Hungering to be champ again, Tyson makes fast food of Stewart

Phil Jackman

December 10, 1990|By Phil Jackman

ATLANTIC CITY, N.J. -- It's easy to figure out the fantasy that's probably bouncing around in Mike Tyson's head: victory in one of those supermarket sweepstakes competitions.

You know the kind in which someone takes a shopping cart and --es around the store grabbing stuff they can keep in maniacal fashion.

Saturday night at Convention Hall, hopeful Alex Stewart played the part of the goods and he went quicker than a five-pound T-bone steak . . . less than 150 seconds, to be exact.

No slow, feeling-out process in this one. Tyson measured his man during the pre-fight instructions and, once again possessed of the eye and everything else in a tiger's arsenal, ran across the ring as if the canvas was hot coals and he was barefoot.

He missed with his first punch, a right, or doubtless the bout would have been over, the fastest ending in boxing history. Mike admitted afterward, "I was anxious, because I wanted to explode on him."

A breath later, a right hand landed high on Stewart's noggin and, after just eight ticks of the clock, he was thinking sweet nothings from the seat of his pants.

That was a daze. A minute later, a more solid right had him on the edge of unconsciousness. Later, a left hook occasioned the three-knockdown rule to go into effect.

The confrontation was not as close and as fiercely fought as it sounds. Tyson said it was a body punch, which largely went unnoticed, that dictated the outcome.

"I punch harder to the body than I do to the head," the ex-heavyweight champ said. "If I catch a guy good in the body, I don't worry any more."

"I didn't feel a right to the body," said Stewart, who, no doubt, was totally wrapped up in his faulty strategy.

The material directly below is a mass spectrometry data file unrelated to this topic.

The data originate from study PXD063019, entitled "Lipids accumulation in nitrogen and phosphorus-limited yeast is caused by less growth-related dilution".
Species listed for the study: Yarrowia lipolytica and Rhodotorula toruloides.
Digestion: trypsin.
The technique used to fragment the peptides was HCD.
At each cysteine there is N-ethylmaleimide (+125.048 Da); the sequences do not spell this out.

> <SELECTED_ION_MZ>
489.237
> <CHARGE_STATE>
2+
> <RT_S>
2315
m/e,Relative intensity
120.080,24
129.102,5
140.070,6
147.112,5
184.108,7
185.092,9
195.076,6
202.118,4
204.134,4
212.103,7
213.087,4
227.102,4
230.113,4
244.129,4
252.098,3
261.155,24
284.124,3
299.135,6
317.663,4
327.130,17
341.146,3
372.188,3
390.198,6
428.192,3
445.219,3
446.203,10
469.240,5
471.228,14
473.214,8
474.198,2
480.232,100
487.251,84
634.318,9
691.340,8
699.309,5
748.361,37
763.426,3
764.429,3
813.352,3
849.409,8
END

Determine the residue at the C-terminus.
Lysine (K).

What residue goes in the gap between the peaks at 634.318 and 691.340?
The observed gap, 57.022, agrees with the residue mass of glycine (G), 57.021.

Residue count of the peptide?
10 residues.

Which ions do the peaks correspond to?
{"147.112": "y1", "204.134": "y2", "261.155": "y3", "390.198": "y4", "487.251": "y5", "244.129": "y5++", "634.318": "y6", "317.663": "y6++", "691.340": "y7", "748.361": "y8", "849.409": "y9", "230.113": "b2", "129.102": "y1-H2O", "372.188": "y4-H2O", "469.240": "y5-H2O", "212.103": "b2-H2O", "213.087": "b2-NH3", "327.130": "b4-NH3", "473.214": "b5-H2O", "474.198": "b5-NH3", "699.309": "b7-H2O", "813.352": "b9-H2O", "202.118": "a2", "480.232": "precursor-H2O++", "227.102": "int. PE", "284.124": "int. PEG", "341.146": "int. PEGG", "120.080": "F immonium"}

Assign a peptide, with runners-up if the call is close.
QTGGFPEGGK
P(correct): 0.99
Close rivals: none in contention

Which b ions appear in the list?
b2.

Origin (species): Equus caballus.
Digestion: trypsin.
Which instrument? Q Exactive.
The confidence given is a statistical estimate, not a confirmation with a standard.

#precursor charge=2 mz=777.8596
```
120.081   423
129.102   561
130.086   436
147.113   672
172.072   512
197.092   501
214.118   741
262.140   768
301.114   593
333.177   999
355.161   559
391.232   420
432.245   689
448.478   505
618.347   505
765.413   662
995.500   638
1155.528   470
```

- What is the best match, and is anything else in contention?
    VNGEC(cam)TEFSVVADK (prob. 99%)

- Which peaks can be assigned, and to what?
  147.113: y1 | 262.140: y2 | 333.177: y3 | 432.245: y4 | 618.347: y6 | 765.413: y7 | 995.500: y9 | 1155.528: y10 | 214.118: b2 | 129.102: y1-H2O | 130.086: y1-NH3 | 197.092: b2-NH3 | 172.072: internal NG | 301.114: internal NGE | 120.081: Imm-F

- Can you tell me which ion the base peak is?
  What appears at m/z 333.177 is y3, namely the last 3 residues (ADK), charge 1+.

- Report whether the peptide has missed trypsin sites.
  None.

"I knew he was coming," said the Brit, who lost for just the second time in 28 bouts. "I didn't want to run around. I wanted to get it on and trade with him. I expected to get caught, but not that early."

Stewart's counter to the Tyson buzzsaw was a weak jab he left floundering in space while Iron Mike flailed away over and under it.

Displaying a maturity and compassion not previously in evidence, Tyson described his foe as "a class act and nice guy, and it's just too bad it had to happen the way it did."

But this was business, baby, and as the victor assured upon departing, "I'm the best." Again.

With 88 rounds of boxing scheduled, and reigning or ex-champs plentiful on the program, the show figured to test the endurance FTC of even the most ardent fight fan. Such was hardly the case, however, as the elapsed time for four 10-rounders and a 12 barely crept past 16 minutes.

The latest, best "pound-for-pound" fighter in the world, Julio Cesar Chavez, didn't disappoint. The unbeaten junior welterweight champ from Mexico ran his record to 73-0 with his 60th knockout, a three-round waltz past Kyung-Duk Ahn. The Korean treated the canvas as his own personal security blanket, visiting it four times.

Simon Brown, one of the welterweight champs from Germantown, went virtually unopposed as Ozzie O'Neil took leave after just 1:53 of the first round. Also heading back to the locker room after barely breaking a sweat were heavyweight Razor Ruddock and welterweight Lonnie Smith. The people checking out in the first round as losers scarcely rate a mention for their efforts.

The only "feature" bout consuming time was a decision victory turned in by Tyrell Biggs, former Olympic gold medalist. He handed Rodolfo Marin of Puerto Rico his first loss after 17 wins. The scoring of the judges speaks volumes: 100-92, 99-91 and 98-91.

With champion Evander Holyfield and George Foreman slated to square off in April, WBC willing or not, Tyson now has to figure what to do with his time until next fall. He says he's going to take a week off, then think about it.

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